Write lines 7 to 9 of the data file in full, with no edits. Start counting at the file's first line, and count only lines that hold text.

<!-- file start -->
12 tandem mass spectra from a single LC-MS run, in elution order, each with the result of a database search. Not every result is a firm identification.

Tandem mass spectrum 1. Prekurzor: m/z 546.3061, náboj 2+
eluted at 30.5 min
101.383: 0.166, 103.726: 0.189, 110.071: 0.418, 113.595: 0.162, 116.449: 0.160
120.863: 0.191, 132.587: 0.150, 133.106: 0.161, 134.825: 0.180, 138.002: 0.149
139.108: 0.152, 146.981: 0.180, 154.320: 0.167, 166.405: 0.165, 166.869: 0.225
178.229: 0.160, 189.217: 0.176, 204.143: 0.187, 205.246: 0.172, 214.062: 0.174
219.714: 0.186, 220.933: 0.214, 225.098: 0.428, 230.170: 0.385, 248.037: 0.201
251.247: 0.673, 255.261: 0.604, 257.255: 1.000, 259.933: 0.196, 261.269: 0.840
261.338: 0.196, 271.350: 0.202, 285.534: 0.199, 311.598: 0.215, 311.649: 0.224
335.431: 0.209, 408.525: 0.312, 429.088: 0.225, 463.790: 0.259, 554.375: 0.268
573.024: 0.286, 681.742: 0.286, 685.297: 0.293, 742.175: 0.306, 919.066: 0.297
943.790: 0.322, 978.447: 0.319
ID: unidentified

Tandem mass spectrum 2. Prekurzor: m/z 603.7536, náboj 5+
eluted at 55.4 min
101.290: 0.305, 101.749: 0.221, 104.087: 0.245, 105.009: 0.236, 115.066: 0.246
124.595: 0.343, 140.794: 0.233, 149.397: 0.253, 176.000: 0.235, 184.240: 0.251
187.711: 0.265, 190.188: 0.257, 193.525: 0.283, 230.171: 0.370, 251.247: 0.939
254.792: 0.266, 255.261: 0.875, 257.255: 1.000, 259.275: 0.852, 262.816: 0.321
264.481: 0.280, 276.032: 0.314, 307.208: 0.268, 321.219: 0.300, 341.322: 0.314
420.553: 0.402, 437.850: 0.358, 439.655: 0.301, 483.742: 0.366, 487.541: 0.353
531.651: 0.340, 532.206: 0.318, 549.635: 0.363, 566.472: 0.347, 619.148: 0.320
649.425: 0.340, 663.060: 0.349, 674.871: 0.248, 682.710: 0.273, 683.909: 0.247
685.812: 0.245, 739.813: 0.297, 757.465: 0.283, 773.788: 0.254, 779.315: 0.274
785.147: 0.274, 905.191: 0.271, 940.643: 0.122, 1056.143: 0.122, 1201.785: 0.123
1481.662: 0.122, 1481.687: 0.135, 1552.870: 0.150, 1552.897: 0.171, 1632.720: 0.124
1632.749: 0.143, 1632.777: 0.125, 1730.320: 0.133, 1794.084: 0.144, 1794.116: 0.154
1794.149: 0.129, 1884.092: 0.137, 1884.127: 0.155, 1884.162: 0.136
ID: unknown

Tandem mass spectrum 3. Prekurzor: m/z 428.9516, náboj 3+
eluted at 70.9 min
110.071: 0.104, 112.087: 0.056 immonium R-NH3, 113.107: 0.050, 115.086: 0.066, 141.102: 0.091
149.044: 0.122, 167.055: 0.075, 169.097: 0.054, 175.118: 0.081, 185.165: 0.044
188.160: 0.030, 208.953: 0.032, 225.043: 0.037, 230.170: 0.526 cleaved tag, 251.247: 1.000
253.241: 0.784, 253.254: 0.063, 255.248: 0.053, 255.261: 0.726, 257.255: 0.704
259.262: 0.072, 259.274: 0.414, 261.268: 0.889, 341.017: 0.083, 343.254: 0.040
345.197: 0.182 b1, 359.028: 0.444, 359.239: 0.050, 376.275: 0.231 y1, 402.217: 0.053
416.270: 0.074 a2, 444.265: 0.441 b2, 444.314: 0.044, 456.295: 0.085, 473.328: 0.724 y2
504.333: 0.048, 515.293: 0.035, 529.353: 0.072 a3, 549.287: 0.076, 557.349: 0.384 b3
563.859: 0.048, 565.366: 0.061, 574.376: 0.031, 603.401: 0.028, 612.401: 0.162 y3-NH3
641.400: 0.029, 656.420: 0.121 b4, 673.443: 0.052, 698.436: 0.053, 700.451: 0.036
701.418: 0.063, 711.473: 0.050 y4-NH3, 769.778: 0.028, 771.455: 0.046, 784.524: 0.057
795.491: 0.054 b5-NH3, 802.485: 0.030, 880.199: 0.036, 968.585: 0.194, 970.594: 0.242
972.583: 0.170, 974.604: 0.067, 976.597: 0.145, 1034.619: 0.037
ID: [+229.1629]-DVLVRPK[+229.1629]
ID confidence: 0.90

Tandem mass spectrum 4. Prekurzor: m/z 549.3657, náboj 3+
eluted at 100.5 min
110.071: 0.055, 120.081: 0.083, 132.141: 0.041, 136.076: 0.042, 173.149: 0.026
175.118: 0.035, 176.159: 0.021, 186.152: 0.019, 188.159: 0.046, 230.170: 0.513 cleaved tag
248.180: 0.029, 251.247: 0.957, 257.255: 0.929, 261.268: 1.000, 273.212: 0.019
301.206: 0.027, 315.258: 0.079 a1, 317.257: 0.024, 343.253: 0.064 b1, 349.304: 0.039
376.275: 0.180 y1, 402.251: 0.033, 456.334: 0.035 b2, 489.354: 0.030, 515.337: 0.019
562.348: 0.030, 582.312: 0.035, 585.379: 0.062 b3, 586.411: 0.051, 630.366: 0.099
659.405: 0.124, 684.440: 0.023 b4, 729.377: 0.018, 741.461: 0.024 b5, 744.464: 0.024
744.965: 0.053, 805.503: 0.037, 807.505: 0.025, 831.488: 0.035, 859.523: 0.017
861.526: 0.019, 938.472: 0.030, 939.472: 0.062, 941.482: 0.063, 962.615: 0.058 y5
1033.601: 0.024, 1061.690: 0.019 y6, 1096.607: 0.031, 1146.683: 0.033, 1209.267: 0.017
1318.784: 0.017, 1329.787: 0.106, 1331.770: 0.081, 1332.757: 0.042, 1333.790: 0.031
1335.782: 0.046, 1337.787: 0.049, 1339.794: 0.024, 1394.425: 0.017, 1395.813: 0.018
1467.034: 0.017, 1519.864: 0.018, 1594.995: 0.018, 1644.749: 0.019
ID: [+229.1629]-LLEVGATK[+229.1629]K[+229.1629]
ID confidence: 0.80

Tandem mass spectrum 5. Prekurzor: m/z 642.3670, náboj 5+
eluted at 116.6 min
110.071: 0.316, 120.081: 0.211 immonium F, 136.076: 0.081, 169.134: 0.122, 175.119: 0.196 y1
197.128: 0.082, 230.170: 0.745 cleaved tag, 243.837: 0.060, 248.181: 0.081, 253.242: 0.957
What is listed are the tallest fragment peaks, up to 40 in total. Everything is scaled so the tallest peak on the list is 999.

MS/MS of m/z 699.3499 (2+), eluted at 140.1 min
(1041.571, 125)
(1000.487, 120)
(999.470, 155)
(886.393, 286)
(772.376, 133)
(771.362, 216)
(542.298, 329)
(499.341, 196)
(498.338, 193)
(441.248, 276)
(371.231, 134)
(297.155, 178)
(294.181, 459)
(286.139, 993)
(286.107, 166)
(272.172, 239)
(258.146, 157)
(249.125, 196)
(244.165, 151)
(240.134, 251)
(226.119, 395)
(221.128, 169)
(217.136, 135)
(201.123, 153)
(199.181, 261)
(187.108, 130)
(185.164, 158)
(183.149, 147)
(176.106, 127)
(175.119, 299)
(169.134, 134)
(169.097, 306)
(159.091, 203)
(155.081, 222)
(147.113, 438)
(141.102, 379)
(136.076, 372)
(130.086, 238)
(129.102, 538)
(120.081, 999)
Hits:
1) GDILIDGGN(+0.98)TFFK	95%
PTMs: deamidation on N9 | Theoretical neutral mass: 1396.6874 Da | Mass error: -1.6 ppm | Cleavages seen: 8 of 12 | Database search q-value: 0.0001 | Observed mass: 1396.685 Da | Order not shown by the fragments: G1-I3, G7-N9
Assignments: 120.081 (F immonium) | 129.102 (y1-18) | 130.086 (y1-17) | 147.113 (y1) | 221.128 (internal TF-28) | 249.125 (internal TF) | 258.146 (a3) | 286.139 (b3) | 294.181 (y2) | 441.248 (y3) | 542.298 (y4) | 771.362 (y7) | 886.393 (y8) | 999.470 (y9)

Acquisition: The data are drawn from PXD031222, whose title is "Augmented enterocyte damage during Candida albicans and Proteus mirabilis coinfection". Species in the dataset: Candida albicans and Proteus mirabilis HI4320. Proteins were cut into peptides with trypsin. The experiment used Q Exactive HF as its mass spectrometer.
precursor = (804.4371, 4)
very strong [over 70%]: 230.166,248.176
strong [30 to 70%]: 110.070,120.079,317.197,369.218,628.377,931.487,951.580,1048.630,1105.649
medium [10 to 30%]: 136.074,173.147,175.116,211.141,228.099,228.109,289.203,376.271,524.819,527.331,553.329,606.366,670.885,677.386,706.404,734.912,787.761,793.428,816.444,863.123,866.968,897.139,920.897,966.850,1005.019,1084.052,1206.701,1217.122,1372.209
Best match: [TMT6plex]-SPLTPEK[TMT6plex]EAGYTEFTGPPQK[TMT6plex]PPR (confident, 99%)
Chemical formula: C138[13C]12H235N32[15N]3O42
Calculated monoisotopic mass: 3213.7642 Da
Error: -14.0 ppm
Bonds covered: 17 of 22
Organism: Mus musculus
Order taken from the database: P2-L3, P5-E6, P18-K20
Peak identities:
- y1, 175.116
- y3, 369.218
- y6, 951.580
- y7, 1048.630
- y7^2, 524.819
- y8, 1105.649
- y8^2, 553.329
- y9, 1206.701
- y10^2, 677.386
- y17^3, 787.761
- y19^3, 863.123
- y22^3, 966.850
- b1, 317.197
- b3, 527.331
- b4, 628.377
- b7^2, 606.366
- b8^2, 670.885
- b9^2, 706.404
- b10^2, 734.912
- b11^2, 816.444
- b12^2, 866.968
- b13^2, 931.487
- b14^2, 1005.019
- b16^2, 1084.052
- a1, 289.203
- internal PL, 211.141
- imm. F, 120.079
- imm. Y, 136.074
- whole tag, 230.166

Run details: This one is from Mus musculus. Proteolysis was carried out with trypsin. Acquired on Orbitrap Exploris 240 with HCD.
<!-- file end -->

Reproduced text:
178.229: 0.160, 189.217: 0.176, 204.143: 0.187, 205.246: 0.172, 214.062: 0.174
219.714: 0.186, 220.933: 0.214, 225.098: 0.428, 230.170: 0.385, 248.037: 0.201
251.247: 0.673, 255.261: 0.604, 257.255: 1.000, 259.933: 0.196, 261.269: 0.840